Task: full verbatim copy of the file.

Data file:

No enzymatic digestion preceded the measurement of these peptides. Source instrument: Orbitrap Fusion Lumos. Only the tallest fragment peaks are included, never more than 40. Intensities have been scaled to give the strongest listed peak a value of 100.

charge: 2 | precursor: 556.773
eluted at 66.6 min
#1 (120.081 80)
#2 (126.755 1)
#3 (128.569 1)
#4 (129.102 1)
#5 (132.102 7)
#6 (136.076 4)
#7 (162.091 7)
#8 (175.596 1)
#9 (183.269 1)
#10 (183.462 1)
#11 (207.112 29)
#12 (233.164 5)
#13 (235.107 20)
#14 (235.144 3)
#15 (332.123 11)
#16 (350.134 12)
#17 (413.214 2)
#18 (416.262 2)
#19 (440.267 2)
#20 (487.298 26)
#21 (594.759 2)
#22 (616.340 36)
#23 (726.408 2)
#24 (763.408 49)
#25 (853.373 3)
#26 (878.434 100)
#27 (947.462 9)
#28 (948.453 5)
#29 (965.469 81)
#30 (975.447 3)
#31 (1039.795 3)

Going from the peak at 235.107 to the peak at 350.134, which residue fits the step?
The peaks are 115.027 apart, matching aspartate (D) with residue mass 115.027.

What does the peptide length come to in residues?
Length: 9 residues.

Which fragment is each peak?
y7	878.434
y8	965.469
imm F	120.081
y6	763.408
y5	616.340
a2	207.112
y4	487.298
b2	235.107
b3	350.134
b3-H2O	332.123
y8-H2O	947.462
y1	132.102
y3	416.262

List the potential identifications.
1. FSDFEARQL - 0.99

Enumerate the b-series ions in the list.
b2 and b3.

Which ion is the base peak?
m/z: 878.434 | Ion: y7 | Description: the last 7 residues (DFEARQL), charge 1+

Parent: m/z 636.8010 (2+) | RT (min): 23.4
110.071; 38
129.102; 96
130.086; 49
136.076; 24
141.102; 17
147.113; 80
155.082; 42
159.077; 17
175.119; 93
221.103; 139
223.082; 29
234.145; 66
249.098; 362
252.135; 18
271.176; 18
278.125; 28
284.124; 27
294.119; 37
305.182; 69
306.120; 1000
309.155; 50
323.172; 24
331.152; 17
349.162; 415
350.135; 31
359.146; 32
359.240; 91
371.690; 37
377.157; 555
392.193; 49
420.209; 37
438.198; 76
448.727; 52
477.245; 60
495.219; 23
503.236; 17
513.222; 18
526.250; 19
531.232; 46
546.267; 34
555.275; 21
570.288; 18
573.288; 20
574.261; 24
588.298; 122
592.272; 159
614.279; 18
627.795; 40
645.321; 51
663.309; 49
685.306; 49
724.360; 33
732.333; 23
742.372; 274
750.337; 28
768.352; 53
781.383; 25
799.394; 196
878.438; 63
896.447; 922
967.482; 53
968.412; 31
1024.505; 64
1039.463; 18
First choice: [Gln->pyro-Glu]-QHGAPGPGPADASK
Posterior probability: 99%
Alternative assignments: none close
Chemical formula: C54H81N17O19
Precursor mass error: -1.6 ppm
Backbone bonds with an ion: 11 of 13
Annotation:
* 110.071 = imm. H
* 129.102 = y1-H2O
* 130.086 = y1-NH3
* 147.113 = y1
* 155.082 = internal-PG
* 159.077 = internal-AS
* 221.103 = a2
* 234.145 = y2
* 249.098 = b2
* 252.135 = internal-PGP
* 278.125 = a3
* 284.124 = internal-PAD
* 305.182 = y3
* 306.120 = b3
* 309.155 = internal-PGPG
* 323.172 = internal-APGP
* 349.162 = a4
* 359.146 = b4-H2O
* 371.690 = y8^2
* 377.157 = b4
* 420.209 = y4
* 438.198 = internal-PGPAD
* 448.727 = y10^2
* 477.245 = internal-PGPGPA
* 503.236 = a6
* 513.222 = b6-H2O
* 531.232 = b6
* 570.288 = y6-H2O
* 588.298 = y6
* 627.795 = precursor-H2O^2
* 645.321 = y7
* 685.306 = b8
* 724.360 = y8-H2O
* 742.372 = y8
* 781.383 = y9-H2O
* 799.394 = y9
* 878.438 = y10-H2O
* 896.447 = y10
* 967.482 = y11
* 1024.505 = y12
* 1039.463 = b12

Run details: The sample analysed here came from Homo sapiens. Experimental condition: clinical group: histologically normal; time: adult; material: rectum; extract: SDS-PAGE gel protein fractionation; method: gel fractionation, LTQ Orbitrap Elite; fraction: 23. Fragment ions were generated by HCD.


No enzymatic digestion preceded the measurement of these peptides. Source instrument: Orbitrap Fusion Lumos. Only the tallest fragment peaks are included, never more than 40. Intensities have been scaled to give the strongest listed peak a value of 100.

charge: 2 | precursor: 556.773
eluted at 66.6 min
#1 (120.081 80)
#2 (126.755 1)
#3 (128.569 1)
#4 (129.102 1)
#5 (132.102 7)
#6 (136.076 4)
#7 (162.091 7)
#8 (175.596 1)
#9 (183.269 1)
#10 (183.462 1)
#11 (207.112 29)
#12 (233.164 5)
#13 (235.107 20)
#14 (235.144 3)
#15 (332.123 11)
#16 (350.134 12)
#17 (413.214 2)
#18 (416.262 2)
#19 (440.267 2)
#20 (487.298 26)
#21 (594.759 2)
#22 (616.340 36)
#23 (726.408 2)
#24 (763.408 49)
#25 (853.373 3)
#26 (878.434 100)
#27 (947.462 9)
#28 (948.453 5)
#29 (965.469 81)
#30 (975.447 3)
#31 (1039.795 3)

Going from the peak at 235.107 to the peak at 350.134, which residue fits the step?
The peaks are 115.027 apart, matching aspartate (D) with residue mass 115.027.

What does the peptide length come to in residues?
Length: 9 residues.

Which fragment is each peak?
y7	878.434
y8	965.469
imm F	120.081
y6	763.408
y5	616.340
a2	207.112
y4	487.298
b2	235.107
b3	350.134
b3-H2O	332.123
y8-H2O	947.462
y1	132.102
y3	416.262

List the potential identifications.
1. FSDFEARQL - 0.99

Enumerate the b-series ions in the list.
b2 and b3.

Which ion is the base peak?
m/z: 878.434 | Ion: y7 | Description: the last 7 residues (DFEARQL), charge 1+

Parent: m/z 636.8010 (2+) | RT (min): 23.4
110.071; 38
129.102; 96
130.086; 49
136.076; 24
141.102; 17
147.113; 80
155.082; 42
159.077; 17
175.119; 93
221.103; 139
223.082; 29
234.145; 66
249.098; 362
252.135; 18
271.176; 18
278.125; 28
284.124; 27
294.119; 37
305.182; 69
306.120; 1000
309.155; 50
323.172; 24
331.152; 17
349.162; 415
350.135; 31
359.146; 32
359.240; 91
371.690; 37
377.157; 555
392.193; 49
420.209; 37
438.198; 76
448.727; 52
477.245; 60
495.219; 23
503.236; 17
513.222; 18
526.250; 19
531.232; 46
546.267; 34
555.275; 21
570.288; 18
573.288; 20
574.261; 24
588.298; 122
592.272; 159
614.279; 18
627.795; 40
645.321; 51
663.309; 49
685.306; 49
724.360; 33
732.333; 23
742.372; 274
750.337; 28
768.352; 53
781.383; 25
799.394; 196
878.438; 63
896.447; 922
967.482; 53
968.412; 31
1024.505; 64
1039.463; 18
First choice: [Gln->pyro-Glu]-QHGAPGPGPADASK
Posterior probability: 99%
Alternative assignments: none close
Chemical formula: C54H81N17O19
Precursor mass error: -1.6 ppm
Backbone bonds with an ion: 11 of 13
Annotation:
* 110.071 = imm. H
* 129.102 = y1-H2O
* 130.086 = y1-NH3
* 147.113 = y1
* 155.082 = internal-PG
* 159.077 = internal-AS
* 221.103 = a2
* 234.145 = y2
* 249.098 = b2
* 252.135 = internal-PGP
* 278.125 = a3
* 284.124 = internal-PAD
* 305.182 = y3
* 306.120 = b3
* 309.155 = internal-PGPG
* 323.172 = internal-APGP
* 349.162 = a4
* 359.146 = b4-H2O
* 371.690 = y8^2
* 377.157 = b4
* 420.209 = y4
* 438.198 = internal-PGPAD
* 448.727 = y10^2
* 477.245 = internal-PGPGPA
* 503.236 = a6
* 513.222 = b6-H2O
* 531.232 = b6
* 570.288 = y6-H2O
* 588.298 = y6
* 627.795 = precursor-H2O^2
* 645.321 = y7
* 685.306 = b8
* 724.360 = y8-H2O
* 742.372 = y8
* 781.383 = y9-H2O
* 799.394 = y9
* 878.438 = y10-H2O
* 896.447 = y10
* 967.482 = y11
* 1024.505 = y12
* 1039.463 = b12

Run details: The sample analysed here came from Homo sapiens. Experimental condition: clinical group: histologically normal; time: adult; material: rectum; extract: SDS-PAGE gel protein fractionation; method: gel fractionation, LTQ Orbitrap Elite; fraction: 23. Fragment ions were generated by HCD.